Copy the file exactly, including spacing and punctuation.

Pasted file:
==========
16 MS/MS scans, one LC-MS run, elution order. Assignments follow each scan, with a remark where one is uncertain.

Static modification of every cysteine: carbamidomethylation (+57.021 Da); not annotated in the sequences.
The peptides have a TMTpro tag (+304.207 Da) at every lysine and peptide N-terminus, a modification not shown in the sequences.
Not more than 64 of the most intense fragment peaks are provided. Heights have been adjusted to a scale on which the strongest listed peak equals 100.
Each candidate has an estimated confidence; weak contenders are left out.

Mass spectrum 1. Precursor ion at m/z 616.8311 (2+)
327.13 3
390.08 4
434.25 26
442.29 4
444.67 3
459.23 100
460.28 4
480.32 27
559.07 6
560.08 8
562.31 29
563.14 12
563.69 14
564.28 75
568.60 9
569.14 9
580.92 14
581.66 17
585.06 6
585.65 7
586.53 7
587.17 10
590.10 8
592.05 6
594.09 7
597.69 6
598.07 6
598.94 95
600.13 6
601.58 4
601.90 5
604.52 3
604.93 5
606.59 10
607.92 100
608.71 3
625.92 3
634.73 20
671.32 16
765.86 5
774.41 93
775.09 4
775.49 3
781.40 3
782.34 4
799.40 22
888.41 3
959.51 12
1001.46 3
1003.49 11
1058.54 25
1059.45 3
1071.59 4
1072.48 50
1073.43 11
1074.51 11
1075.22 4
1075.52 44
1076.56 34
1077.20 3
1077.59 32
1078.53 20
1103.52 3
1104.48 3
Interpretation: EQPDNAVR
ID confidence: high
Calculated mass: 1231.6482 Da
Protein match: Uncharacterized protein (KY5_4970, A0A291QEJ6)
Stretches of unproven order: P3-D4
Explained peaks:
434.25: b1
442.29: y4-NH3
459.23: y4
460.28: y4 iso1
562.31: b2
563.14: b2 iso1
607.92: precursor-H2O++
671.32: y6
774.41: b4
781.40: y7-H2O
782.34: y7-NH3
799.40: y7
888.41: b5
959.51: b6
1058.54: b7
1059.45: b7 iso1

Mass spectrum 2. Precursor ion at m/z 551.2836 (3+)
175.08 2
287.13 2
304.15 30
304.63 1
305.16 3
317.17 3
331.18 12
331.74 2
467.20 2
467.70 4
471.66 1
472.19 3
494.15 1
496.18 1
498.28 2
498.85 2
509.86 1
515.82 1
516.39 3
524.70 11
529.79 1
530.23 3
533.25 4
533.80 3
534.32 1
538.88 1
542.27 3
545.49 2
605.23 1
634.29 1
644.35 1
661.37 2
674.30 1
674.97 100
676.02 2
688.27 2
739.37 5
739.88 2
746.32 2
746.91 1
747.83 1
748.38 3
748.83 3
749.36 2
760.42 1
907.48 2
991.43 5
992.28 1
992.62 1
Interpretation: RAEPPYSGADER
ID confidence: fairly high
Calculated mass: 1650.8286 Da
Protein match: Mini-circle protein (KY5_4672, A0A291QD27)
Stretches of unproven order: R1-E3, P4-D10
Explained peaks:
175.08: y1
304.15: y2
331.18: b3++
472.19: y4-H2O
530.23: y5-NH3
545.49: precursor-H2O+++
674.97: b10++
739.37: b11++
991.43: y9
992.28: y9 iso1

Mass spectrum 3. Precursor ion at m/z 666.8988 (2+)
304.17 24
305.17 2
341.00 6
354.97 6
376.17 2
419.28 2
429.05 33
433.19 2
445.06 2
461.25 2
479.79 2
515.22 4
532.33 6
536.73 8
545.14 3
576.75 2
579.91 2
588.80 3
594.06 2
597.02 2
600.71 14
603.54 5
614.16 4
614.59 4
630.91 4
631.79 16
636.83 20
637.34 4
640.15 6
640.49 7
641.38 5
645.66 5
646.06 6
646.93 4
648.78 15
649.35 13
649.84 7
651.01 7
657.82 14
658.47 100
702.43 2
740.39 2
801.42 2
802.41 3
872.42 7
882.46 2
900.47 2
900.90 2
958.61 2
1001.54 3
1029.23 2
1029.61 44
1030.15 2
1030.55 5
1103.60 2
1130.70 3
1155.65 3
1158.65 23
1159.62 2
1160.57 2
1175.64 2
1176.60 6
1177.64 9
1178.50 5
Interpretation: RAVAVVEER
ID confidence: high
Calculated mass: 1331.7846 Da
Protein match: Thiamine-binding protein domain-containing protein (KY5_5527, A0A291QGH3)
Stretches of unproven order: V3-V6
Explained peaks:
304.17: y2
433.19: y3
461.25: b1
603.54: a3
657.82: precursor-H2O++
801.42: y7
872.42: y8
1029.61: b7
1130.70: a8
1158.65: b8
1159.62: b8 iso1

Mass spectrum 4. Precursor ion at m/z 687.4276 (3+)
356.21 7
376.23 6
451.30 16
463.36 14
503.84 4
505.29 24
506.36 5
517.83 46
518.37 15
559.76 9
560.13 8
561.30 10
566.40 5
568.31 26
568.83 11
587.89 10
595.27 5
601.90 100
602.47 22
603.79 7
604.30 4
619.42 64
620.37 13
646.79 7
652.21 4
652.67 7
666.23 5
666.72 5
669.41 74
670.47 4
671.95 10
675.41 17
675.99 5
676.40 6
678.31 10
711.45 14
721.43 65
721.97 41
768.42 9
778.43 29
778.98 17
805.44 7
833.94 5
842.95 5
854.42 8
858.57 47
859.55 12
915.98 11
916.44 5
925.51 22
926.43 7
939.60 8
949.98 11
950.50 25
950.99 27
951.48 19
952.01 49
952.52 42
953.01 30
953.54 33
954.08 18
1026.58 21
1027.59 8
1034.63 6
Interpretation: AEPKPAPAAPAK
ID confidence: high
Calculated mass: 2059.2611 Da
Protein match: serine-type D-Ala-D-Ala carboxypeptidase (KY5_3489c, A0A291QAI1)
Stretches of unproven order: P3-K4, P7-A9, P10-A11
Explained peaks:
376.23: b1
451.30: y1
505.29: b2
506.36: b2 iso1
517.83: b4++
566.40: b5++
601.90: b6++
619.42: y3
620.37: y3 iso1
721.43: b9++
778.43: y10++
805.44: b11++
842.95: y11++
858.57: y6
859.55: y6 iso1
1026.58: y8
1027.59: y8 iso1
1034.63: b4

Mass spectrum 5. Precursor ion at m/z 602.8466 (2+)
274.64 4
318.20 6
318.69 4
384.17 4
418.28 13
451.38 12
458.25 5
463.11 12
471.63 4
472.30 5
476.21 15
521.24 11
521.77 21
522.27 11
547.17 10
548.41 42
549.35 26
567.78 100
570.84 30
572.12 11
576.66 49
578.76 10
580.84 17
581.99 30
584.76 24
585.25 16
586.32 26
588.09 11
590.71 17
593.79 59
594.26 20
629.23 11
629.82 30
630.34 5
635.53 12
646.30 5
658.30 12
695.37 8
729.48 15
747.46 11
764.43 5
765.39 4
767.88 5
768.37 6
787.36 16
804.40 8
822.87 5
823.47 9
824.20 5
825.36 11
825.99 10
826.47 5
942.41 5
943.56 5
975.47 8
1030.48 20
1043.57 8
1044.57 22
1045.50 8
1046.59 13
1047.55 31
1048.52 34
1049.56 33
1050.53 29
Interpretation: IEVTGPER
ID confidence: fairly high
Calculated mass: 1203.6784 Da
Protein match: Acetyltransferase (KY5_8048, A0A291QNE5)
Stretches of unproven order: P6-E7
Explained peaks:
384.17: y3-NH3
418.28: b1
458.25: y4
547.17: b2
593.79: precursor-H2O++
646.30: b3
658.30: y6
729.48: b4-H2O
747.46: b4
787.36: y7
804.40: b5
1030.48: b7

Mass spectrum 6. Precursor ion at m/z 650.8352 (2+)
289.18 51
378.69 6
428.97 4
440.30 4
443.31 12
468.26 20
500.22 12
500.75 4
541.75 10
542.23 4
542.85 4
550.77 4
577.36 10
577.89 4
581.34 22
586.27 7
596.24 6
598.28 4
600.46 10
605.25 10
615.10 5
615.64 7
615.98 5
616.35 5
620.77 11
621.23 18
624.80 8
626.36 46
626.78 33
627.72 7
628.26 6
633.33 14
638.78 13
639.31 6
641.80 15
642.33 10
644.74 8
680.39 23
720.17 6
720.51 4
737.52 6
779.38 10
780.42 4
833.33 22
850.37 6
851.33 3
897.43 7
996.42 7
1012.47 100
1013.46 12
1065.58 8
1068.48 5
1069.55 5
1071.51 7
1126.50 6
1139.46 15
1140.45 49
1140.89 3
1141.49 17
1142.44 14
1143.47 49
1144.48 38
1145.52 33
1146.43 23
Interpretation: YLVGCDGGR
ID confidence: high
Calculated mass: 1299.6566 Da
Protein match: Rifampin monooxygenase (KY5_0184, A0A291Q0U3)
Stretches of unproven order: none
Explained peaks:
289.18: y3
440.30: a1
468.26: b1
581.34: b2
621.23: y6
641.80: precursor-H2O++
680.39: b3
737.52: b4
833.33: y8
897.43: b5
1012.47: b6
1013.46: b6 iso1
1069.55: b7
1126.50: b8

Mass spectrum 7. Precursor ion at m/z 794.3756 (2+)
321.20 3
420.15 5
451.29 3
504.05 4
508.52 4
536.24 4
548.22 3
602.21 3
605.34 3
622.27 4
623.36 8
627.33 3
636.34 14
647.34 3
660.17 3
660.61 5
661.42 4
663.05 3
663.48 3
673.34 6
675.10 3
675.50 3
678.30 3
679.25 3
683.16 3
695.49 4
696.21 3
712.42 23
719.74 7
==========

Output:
16 MS/MS scans, one LC-MS run, elution order. Assignments follow each scan, with a remark where one is uncertain.

Static modification of every cysteine: carbamidomethylation (+57.021 Da); not annotated in the sequences.
The peptides have a TMTpro tag (+304.207 Da) at every lysine and peptide N-terminus, a modification not shown in the sequences.
Not more than 64 of the most intense fragment peaks are provided. Heights have been adjusted to a scale on which the strongest listed peak equals 100.
Each candidate has an estimated confidence; weak contenders are left out.

Mass spectrum 1. Precursor ion at m/z 616.8311 (2+)
327.13 3
390.08 4
434.25 26
442.29 4
444.67 3
459.23 100
460.28 4
480.32 27
559.07 6
560.08 8
562.31 29
563.14 12
563.69 14
564.28 75
568.60 9
569.14 9
580.92 14
581.66 17
585.06 6
585.65 7
586.53 7
587.17 10
590.10 8
592.05 6
594.09 7
597.69 6
598.07 6
598.94 95
600.13 6
601.58 4
601.90 5
604.52 3
604.93 5
606.59 10
607.92 100
608.71 3
625.92 3
634.73 20
671.32 16
765.86 5
774.41 93
775.09 4
775.49 3
781.40 3
782.34 4
799.40 22
888.41 3
959.51 12
1001.46 3
1003.49 11
1058.54 25
1059.45 3
1071.59 4
1072.48 50
1073.43 11
1074.51 11
1075.22 4
1075.52 44
1076.56 34
1077.20 3
1077.59 32
1078.53 20
1103.52 3
1104.48 3
Interpretation: EQPDNAVR
ID confidence: high
Calculated mass: 1231.6482 Da
Protein match: Uncharacterized protein (KY5_4970, A0A291QEJ6)
Stretches of unproven order: P3-D4
Explained peaks:
434.25: b1
442.29: y4-NH3
459.23: y4
460.28: y4 iso1
562.31: b2
563.14: b2 iso1
607.92: precursor-H2O++
671.32: y6
774.41: b4
781.40: y7-H2O
782.34: y7-NH3
799.40: y7
888.41: b5
959.51: b6
1058.54: b7
1059.45: b7 iso1

Mass spectrum 2. Precursor ion at m/z 551.2836 (3+)
175.08 2
287.13 2
304.15 30
304.63 1
305.16 3
317.17 3
331.18 12
331.74 2
467.20 2
467.70 4
471.66 1
472.19 3
494.15 1
496.18 1
498.28 2
498.85 2
509.86 1
515.82 1
516.39 3
524.70 11
529.79 1
530.23 3
533.25 4
533.80 3
534.32 1
538.88 1
542.27 3
545.49 2
605.23 1
634.29 1
644.35 1
661.37 2
674.30 1
674.97 100
676.02 2
688.27 2
739.37 5
739.88 2
746.32 2
746.91 1
747.83 1
748.38 3
748.83 3
749.36 2
760.42 1
907.48 2
991.43 5
992.28 1
992.62 1
Interpretation: RAEPPYSGADER
ID confidence: fairly high
Calculated mass: 1650.8286 Da
Protein match: Mini-circle protein (KY5_4672, A0A291QD27)
Stretches of unproven order: R1-E3, P4-D10
Explained peaks:
175.08: y1
304.15: y2
331.18: b3++
472.19: y4-H2O
530.23: y5-NH3
545.49: precursor-H2O+++
674.97: b10++
739.37: b11++
991.43: y9
992.28: y9 iso1

Mass spectrum 3. Precursor ion at m/z 666.8988 (2+)
304.17 24
305.17 2
341.00 6
354.97 6
376.17 2
419.28 2
429.05 33
433.19 2
445.06 2
461.25 2
479.79 2
515.22 4
532.33 6
536.73 8
545.14 3
576.75 2
579.91 2
588.80 3
594.06 2
597.02 2
600.71 14
603.54 5
614.16 4
614.59 4
630.91 4
631.79 16
636.83 20
637.34 4
640.15 6
640.49 7
641.38 5
645.66 5
646.06 6
646.93 4
648.78 15
649.35 13
649.84 7
651.01 7
657.82 14
658.47 100
702.43 2
740.39 2
801.42 2
802.41 3
872.42 7
882.46 2
900.47 2
900.90 2
958.61 2
1001.54 3
1029.23 2
1029.61 44
1030.15 2
1030.55 5
1103.60 2
1130.70 3
1155.65 3
1158.65 23
1159.62 2
1160.57 2
1175.64 2
1176.60 6
1177.64 9
1178.50 5
Interpretation: RAVAVVEER
ID confidence: high
Calculated mass: 1331.7846 Da
Protein match: Thiamine-binding protein domain-containing protein (KY5_5527, A0A291QGH3)
Stretches of unproven order: V3-V6
Explained peaks:
304.17: y2
433.19: y3
461.25: b1
603.54: a3
657.82: precursor-H2O++
801.42: y7
872.42: y8
1029.61: b7
1130.70: a8
1158.65: b8
1159.62: b8 iso1

Mass spectrum 4. Precursor ion at m/z 687.4276 (3+)
356.21 7
376.23 6
451.30 16
463.36 14
503.84 4
505.29 24
506.36 5
517.83 46
518.37 15
559.76 9
560.13 8
561.30 10
566.40 5
568.31 26
568.83 11
587.89 10
595.27 5
601.90 100
602.47 22
603.79 7
604.30 4
619.42 64
620.37 13
646.79 7
652.21 4
652.67 7
666.23 5
666.72 5
669.41 74
670.47 4
671.95 10
675.41 17
675.99 5
676.40 6
678.31 10
711.45 14
721.43 65
721.97 41
768.42 9
778.43 29
778.98 17
805.44 7
833.94 5
842.95 5
854.42 8
858.57 47
859.55 12
915.98 11
916.44 5
925.51 22
926.43 7
939.60 8
949.98 11
950.50 25
950.99 27
951.48 19
952.01 49
952.52 42
953.01 30
953.54 33
954.08 18
1026.58 21
1027.59 8
1034.63 6
Interpretation: AEPKPAPAAPAK
ID confidence: high
Calculated mass: 2059.2611 Da
Protein match: serine-type D-Ala-D-Ala carboxypeptidase (KY5_3489c, A0A291QAI1)
Stretches of unproven order: P3-K4, P7-A9, P10-A11
Explained peaks:
376.23: b1
451.30: y1
505.29: b2
506.36: b2 iso1
517.83: b4++
566.40: b5++
601.90: b6++
619.42: y3
620.37: y3 iso1
721.43: b9++
778.43: y10++
805.44: b11++
842.95: y11++
858.57: y6
859.55: y6 iso1
1026.58: y8
1027.59: y8 iso1
1034.63: b4

Mass spectrum 5. Precursor ion at m/z 602.8466 (2+)
274.64 4
318.20 6
318.69 4
384.17 4
418.28 13
451.38 12
458.25 5
463.11 12
471.63 4
472.30 5
476.21 15
521.24 11
521.77 21
522.27 11
547.17 10
548.41 42
549.35 26
567.78 100
570.84 30
572.12 11
576.66 49
578.76 10
580.84 17
581.99 30
584.76 24
585.25 16
586.32 26
588.09 11
590.71 17
593.79 59
594.26 20
629.23 11
629.82 30
630.34 5
635.53 12
646.30 5
658.30 12
695.37 8
729.48 15
747.46 11
764.43 5
765.39 4
767.88 5
768.37 6
787.36 16
804.40 8
822.87 5
823.47 9
824.20 5
825.36 11
825.99 10
826.47 5
942.41 5
943.56 5
975.47 8
1030.48 20
1043.57 8
1044.57 22
1045.50 8
1046.59 13
1047.55 31
1048.52 34
1049.56 33
1050.53 29
Interpretation: IEVTGPER
ID confidence: fairly high
Calculated mass: 1203.6784 Da
Protein match: Acetyltransferase (KY5_8048, A0A291QNE5)
Stretches of unproven order: P6-E7
Explained peaks:
384.17: y3-NH3
418.28: b1
458.25: y4
547.17: b2
593.79: precursor-H2O++
646.30: b3
658.30: y6
729.48: b4-H2O
747.46: b4
787.36: y7
804.40: b5
1030.48: b7

Mass spectrum 6. Precursor ion at m/z 650.8352 (2+)
289.18 51
378.69 6
428.97 4
440.30 4
443.31 12
468.26 20
500.22 12
500.75 4
541.75 10
542.23 4
542.85 4
550.77 4
577.36 10
577.89 4
581.34 22
586.27 7
596.24 6
598.28 4
600.46 10
605.25 10
615.10 5
615.64 7
615.98 5
616.35 5
620.77 11
621.23 18
624.80 8
626.36 46
626.78 33
627.72 7
628.26 6
633.33 14
638.78 13
639.31 6
641.80 15
642.33 10
644.74 8
680.39 23
720.17 6
720.51 4
737.52 6
779.38 10
780.42 4
833.33 22
850.37 6
851.33 3
897.43 7
996.42 7
1012.47 100
1013.46 12
1065.58 8
1068.48 5
1069.55 5
1071.51 7
1126.50 6
1139.46 15
1140.45 49
1140.89 3
1141.49 17
1142.44 14
1143.47 49
1144.48 38
1145.52 33
1146.43 23
Interpretation: YLVGCDGGR
ID confidence: high
Calculated mass: 1299.6566 Da
Protein match: Rifampin monooxygenase (KY5_0184, A0A291Q0U3)
Stretches of unproven order: none
Explained peaks:
289.18: y3
440.30: a1
468.26: b1
581.34: b2
621.23: y6
641.80: precursor-H2O++
680.39: b3
737.52: b4
833.33: y8
897.43: b5
1012.47: b6
1013.46: b6 iso1
1069.55: b7
1126.50: b8

Mass spectrum 7. Precursor ion at m/z 794.3756 (2+)
321.20 3
420.15 5
451.29 3
504.05 4
508.52 4
536.24 4
548.22 3
602.21 3
605.34 3
622.27 4
623.36 8
627.33 3
636.34 14
647.34 3
660.17 3
660.61 5
661.42 4
663.05 3
663.48 3
673.34 6
675.10 3
675.50 3
678.30 3
679.25 3
683.16 3
695.49 4
696.21 3
712.42 23
719.74 7